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Prepare to Forge Your Own Path in 2 Minutes

By Carolyn Lawrence, President & CEO, Women of Influence

“You just have to find a new angle.”

It’s a great quote that I hear, oh I don’t know, a dozen times a week when my son watches, and re-watches, Big Hero 6. I enjoy this repetition in my life as a reminder of how we can get stuck following the same routine, but somehow expecting we will still learn and thrive. This reminder also serves to highlight the importance of shifting one’s perspective to find a solution, which is required in the many hats that I wear as a business owner, but also in my mandate to find the solutions to women’s advancement.

Overall, “You just have to find a new angle” is part of a larger theme that I’m inspired by right now: women are doing courageous, powerful and inspiring things by forging their own paths. In fact, I would go so far as to say, women are becoming superheroes. And if there’s one more thing I’m sure of, it’s that we need more of them.

Now, I wouldn’t be completely honest if I didn’t share a little more about where I’m getting inspired, in addition to my son’s movie preferences, here’s where the theme of female superheroes is showing up for me:

  • Madonna’s new track “Joan of Arc” where she sings “I can be a superhero right now…I’m not Joan of Arc, not yet…”
  • The “superhero” pose showed up in Grey’s Anatomy (yes, I’m still watching this) as the women doctors prepare for a legendary brain surgery
  • Playing “superhero” in my house is also a daily activity, complete with capes and masks—I play Ironman, of course, as there are no suitable women’s superhero costumes for child’s play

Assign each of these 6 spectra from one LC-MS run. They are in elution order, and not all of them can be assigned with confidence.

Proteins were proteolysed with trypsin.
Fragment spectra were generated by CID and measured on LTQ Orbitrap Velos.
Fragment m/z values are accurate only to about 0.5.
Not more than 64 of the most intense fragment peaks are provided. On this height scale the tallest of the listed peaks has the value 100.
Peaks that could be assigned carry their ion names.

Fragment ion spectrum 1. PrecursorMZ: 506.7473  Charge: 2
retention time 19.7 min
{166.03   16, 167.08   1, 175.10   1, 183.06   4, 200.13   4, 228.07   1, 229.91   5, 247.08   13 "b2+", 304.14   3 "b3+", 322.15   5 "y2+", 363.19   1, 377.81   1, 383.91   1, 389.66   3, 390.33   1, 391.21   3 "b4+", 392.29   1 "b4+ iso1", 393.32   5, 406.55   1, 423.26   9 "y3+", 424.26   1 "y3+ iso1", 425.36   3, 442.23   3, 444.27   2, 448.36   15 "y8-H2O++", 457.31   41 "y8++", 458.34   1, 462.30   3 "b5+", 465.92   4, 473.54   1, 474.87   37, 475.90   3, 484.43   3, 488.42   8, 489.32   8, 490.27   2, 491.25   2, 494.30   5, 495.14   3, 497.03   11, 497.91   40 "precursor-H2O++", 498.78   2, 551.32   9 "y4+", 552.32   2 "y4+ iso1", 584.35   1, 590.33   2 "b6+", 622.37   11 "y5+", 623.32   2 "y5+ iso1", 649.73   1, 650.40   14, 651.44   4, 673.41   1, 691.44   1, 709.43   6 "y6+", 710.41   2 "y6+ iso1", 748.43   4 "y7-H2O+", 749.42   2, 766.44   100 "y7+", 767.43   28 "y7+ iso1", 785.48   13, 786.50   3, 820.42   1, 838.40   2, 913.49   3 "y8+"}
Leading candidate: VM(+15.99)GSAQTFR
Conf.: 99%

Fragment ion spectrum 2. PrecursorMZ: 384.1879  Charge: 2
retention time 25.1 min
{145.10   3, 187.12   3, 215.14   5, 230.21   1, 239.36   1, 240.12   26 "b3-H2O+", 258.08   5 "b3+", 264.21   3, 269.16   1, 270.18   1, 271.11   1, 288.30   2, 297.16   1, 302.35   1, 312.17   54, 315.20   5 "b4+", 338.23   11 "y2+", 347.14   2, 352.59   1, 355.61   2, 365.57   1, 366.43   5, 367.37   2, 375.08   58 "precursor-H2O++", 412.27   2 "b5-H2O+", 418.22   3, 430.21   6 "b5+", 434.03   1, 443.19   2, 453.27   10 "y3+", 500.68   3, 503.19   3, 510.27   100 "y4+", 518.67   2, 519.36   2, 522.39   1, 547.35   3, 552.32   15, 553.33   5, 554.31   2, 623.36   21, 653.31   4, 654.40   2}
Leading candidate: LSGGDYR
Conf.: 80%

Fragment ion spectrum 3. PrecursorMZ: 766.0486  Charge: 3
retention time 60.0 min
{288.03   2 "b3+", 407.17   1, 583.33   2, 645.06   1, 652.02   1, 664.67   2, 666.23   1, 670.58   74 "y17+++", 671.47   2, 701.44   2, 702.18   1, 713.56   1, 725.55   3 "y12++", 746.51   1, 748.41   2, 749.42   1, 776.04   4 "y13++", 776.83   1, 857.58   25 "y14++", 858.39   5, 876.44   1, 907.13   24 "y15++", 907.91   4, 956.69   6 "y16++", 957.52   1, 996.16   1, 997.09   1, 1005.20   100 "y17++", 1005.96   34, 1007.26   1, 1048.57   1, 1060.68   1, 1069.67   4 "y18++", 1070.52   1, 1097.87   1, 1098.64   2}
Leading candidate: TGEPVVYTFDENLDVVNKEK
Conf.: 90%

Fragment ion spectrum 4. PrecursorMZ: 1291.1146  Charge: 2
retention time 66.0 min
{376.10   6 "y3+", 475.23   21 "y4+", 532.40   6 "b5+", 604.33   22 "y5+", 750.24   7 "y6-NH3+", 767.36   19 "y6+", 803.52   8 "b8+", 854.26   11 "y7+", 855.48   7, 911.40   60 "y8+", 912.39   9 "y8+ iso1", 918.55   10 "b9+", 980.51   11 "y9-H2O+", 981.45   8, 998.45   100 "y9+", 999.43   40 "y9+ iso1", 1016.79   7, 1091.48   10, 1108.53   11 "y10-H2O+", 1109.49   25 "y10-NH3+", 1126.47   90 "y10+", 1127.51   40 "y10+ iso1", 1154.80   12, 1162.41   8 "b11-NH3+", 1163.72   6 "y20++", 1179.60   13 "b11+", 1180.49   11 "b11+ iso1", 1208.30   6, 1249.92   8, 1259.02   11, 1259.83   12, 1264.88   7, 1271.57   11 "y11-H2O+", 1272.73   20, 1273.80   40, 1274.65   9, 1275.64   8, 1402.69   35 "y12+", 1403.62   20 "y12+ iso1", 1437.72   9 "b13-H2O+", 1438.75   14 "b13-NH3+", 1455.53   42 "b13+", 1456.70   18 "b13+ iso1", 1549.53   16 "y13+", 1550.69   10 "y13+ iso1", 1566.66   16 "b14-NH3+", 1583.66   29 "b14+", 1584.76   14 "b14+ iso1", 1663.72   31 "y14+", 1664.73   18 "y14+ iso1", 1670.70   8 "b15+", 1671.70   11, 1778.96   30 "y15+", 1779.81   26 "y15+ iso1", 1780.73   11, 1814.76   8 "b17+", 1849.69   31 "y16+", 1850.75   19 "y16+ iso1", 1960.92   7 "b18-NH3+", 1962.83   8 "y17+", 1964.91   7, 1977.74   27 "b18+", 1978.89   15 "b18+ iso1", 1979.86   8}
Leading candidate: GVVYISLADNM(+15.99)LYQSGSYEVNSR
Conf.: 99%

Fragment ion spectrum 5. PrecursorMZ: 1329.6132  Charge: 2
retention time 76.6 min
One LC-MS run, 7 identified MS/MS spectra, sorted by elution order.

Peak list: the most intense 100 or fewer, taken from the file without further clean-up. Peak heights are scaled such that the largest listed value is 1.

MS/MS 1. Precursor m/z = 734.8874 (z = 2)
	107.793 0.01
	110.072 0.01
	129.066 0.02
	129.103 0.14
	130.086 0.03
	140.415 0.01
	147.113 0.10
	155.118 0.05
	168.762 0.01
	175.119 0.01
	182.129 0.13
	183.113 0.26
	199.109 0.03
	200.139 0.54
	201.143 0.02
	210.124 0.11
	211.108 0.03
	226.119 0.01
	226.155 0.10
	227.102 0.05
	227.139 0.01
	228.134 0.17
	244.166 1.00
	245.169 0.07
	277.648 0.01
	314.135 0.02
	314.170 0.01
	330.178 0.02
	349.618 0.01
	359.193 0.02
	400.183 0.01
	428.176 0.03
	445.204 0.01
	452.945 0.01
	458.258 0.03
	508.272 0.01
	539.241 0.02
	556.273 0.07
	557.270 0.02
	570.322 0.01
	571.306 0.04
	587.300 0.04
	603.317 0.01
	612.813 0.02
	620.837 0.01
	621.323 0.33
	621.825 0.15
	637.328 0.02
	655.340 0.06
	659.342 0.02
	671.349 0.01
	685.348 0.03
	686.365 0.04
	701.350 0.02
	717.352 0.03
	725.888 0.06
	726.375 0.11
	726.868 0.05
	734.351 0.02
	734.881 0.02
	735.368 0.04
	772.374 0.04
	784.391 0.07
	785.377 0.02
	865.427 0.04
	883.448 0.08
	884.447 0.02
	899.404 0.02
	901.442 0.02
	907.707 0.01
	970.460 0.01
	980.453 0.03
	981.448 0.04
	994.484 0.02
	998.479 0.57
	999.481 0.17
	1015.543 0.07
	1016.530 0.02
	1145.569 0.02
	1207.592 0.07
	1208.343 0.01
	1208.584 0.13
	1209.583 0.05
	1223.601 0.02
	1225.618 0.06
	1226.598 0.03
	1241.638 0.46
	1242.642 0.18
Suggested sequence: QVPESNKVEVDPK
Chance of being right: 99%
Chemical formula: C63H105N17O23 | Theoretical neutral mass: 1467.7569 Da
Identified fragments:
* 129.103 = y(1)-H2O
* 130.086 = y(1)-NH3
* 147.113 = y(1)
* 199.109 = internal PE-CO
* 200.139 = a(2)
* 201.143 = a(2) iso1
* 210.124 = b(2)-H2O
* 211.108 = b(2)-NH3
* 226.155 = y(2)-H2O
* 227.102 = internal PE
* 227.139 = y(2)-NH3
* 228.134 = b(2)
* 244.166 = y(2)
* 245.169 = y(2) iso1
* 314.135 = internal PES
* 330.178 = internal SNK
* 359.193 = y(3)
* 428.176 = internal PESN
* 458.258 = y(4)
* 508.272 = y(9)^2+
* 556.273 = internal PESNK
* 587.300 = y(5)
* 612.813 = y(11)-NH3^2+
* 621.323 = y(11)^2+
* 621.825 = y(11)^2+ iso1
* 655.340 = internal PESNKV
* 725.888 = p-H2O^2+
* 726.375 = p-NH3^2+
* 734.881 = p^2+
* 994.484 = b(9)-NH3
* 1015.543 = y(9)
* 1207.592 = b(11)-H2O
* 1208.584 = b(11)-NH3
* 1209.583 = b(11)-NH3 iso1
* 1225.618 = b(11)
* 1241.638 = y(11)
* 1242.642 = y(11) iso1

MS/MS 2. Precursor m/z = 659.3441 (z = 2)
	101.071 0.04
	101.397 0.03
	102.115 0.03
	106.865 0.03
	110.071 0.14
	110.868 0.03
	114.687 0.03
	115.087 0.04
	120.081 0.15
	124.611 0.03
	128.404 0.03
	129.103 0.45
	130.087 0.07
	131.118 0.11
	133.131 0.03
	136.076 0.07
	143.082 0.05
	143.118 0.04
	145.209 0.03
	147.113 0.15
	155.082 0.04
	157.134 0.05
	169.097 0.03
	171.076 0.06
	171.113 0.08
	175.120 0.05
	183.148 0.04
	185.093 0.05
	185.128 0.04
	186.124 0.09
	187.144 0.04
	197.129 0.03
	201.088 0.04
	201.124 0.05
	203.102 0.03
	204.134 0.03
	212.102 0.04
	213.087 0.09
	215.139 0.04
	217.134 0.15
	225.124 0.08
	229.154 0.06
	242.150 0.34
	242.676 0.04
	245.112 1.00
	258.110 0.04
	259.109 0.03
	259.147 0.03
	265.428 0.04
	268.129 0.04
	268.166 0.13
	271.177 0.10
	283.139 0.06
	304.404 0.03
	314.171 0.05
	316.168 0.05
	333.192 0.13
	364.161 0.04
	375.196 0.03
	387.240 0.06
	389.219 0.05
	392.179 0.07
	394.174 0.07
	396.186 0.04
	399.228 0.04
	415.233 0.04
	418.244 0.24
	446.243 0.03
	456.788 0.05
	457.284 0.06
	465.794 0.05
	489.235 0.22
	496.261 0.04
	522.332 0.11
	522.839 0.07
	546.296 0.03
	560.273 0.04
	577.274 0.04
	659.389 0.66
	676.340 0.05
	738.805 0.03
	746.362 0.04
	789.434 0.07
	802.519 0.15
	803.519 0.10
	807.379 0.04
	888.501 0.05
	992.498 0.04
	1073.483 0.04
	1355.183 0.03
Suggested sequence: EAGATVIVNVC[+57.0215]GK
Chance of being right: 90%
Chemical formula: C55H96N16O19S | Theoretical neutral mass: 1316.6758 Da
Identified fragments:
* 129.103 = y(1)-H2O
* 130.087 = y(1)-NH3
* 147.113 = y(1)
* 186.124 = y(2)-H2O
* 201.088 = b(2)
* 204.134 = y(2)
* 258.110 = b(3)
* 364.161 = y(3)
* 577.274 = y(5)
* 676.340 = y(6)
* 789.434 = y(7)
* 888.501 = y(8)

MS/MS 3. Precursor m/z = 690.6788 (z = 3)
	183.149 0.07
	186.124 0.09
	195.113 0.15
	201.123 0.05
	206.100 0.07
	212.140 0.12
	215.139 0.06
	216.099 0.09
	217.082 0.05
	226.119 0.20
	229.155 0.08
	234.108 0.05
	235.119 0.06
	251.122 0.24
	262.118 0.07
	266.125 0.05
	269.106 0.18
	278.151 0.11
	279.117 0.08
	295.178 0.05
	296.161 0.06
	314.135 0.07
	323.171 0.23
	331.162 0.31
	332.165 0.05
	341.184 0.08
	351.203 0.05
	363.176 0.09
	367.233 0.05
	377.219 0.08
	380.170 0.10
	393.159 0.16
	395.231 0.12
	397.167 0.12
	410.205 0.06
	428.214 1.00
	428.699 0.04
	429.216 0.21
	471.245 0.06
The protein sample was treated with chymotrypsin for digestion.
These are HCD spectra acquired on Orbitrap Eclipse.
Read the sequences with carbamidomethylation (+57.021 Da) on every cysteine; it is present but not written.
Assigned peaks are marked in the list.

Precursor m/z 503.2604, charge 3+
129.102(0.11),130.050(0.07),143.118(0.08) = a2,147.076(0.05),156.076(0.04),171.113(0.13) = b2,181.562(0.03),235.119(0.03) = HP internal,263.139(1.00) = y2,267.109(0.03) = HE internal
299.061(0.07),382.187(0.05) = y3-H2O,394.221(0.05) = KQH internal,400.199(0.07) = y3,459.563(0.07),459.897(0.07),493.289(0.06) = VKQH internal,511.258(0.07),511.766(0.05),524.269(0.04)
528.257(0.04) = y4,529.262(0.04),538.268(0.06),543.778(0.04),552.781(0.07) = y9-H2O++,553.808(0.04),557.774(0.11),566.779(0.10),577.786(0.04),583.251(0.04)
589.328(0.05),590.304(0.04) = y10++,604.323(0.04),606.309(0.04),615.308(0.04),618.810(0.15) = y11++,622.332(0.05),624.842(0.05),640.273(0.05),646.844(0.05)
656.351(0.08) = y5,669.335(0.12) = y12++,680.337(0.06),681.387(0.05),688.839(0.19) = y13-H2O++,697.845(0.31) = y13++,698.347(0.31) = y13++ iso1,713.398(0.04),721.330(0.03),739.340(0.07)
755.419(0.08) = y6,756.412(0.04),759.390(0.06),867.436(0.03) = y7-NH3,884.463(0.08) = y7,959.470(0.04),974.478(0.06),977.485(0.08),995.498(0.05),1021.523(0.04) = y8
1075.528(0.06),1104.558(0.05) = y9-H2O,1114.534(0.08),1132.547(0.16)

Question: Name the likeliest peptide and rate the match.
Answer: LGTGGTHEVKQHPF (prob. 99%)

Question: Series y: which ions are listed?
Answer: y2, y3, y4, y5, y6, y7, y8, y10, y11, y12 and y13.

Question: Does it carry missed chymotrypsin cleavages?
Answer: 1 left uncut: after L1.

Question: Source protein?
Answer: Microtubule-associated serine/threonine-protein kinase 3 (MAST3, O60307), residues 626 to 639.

• Our own podium where I introduced 3 of the most radical women I’ve met over the last 12 months; and whom I referred to as not just role models, but corporate “superheroes”
  • And, recently I wrote a strategic insight on the need for more female role models (okay, superhero moms) in children’s movies, on the heels of Geena Davis’s message about the unconscious gender bias favouring men in children’s media.

To me, a superhero is someone who finds a new angle, breaks physical and mental boundaries and, as a result, forges a new path for us all to follow. A superhero is a rebel who finds their cause, their fight to win.

Here’s what you can do to forge your own path: listen to Amy Cuddy’s TED talk on how standing like a superhero for two minutes results in considerably better performance.

And then, keep following us as we locate more heroines like two of my personal role models, Janet Kestin & Nancy Vonk, who will be speaking at our upcoming luncheon in Waterloo. Janet and Nancy forged their own path in advertising (as the creative masterminds behind Dove’s “Real Beauty” campaign) and challenged that working mothers can’t have it all (“Darling You Can’t Do Both”).

Unleash your potential. Stand tall and become a superhero by forging your own path.